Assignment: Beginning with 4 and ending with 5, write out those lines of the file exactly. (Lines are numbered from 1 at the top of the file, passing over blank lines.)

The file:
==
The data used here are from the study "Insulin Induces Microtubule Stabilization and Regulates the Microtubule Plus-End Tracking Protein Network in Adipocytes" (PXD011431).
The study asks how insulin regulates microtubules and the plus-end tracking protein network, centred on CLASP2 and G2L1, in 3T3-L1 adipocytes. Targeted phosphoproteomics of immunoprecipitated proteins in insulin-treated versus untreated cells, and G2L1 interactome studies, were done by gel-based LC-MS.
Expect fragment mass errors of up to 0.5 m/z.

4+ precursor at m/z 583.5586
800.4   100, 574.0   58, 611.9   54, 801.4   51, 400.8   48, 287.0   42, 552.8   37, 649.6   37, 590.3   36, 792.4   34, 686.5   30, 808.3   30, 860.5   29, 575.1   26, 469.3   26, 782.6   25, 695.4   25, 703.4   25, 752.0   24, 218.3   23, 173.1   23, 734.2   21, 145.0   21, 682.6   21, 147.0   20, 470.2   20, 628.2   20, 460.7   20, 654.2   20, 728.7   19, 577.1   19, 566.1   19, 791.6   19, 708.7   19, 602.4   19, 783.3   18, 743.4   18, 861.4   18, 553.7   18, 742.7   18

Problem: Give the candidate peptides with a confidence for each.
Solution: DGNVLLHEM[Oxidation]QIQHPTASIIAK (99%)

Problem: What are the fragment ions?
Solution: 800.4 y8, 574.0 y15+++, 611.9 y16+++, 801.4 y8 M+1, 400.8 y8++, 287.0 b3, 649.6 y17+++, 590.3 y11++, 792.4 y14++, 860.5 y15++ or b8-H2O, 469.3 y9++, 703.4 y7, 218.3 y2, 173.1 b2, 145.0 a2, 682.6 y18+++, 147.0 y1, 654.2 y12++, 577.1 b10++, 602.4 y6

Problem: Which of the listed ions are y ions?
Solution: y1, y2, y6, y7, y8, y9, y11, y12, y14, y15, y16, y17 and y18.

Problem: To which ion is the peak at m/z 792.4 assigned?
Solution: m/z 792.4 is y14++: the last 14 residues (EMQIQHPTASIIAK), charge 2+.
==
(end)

4+ precursor at m/z 583.5586
800.4   100, 574.0   58, 611.9   54, 801.4   51, 400.8   48, 287.0   42, 552.8   37, 649.6   37, 590.3   36, 792.4   34, 686.5   30, 808.3   30, 860.5   29, 575.1   26, 469.3   26, 782.6   25, 695.4   25, 703.4   25, 752.0   24, 218.3   23, 173.1   23, 734.2   21, 145.0   21, 682.6   21, 147.0   20, 470.2   20, 628.2   20, 460.7   20, 654.2   20, 728.7   19, 577.1   19, 566.1   19, 791.6   19, 708.7   19, 602.4   19, 783.3   18, 743.4   18, 861.4   18, 553.7   18, 742.7   18